Gather your supplies
Ladder suitable for wall height; safety harness; 700kg breaking strain rope; soft-sole tennis shoes.
To access a roof, you’ll need an extension ladder. Stay well away from power lines and don’t put ladder across doorways. If you’re getting off ladder at top, ensure it is extended 1m higher than gutter or roof. The angle of ladder should be 4 in 1, that is, for every 4m you go up, you come out 1m from gutter line. Always face ladder and keep 3 points of contact with it (both feet and a hand on stile), and don’t overreach.
When on a roof, you need to wear a harness connected to a securely anchored safety rope. Throw rope with at least 700kg breaking strain right over roof.
Tie rope to a structural part of house or a tree. (Don’t be tempted to tie it to the car’s tow ball in case someone drives off with you attached!) Use a bowline knot that is strong but easy to undo.
Ask the supplier at outlet to explain how to put on harness and have it adjusted to fit properly. You put harness on by stepping through leg loops, then place it over your shoulders with D-ring at back. Do up chest buckle. The lanyard, which connects harness to safety rope, is fixed to D-ring and must be at top, centred between your shoulders.
Climb ladder, reach out and pull on rope so it is taut. Tie an overhand loop or simple loop knot.
Snap hook of harness into loop. You’re now ready to step onto roof. As far as possible, walk only on line of screws on metal roofs and on front of roof tiles where they are double thickness and suppor ted by a timber batten underneath. Always move slowly and carefully to keep your balance. Don’t allow harness to give you a false sense of security – it’s a last resort only.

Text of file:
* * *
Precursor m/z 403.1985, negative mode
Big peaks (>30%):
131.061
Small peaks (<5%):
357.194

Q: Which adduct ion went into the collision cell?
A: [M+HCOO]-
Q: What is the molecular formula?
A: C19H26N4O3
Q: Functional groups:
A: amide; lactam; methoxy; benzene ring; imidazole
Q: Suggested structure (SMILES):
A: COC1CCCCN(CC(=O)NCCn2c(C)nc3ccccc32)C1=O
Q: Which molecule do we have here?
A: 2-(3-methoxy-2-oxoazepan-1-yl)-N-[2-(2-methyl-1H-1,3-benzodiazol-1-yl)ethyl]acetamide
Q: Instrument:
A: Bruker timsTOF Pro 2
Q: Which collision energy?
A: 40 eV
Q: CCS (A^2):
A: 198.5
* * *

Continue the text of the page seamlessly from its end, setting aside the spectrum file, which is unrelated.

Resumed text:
Once on roof, reach further up rope and tie a second loop. Steady yourself, unclip harness from first loop and clip it onto second loop. Continue up roof in this way, making sure you’re stable before unclipping and re-clipping. Don’t pull yourself up by rope – it is just there to save you, if you slip.
- Pick the day. A roof is no place to be when it’s wet or it may rain.
- Hire a professional to do the job if the roof is steep (over 35 degrees).
- Don’t work alone. You need someone to steady the ladder and, if you do slip, help you down or call for assistance.
- Make sure the ladder is sound. If it can’t stand on firm, level ground, support the legs on sturdy wide chocks.
- Wear non-slip closed footwear – bare feet or thongs are not suitable. Soft-sole tennis shoes are a good choice.
- Don’t step on old, very brittle terracotta tiles, as you may end up causing more damage.
- If you feel unsafe or uncomfortable, climb down. It’s better to hire a professional used to working at heights.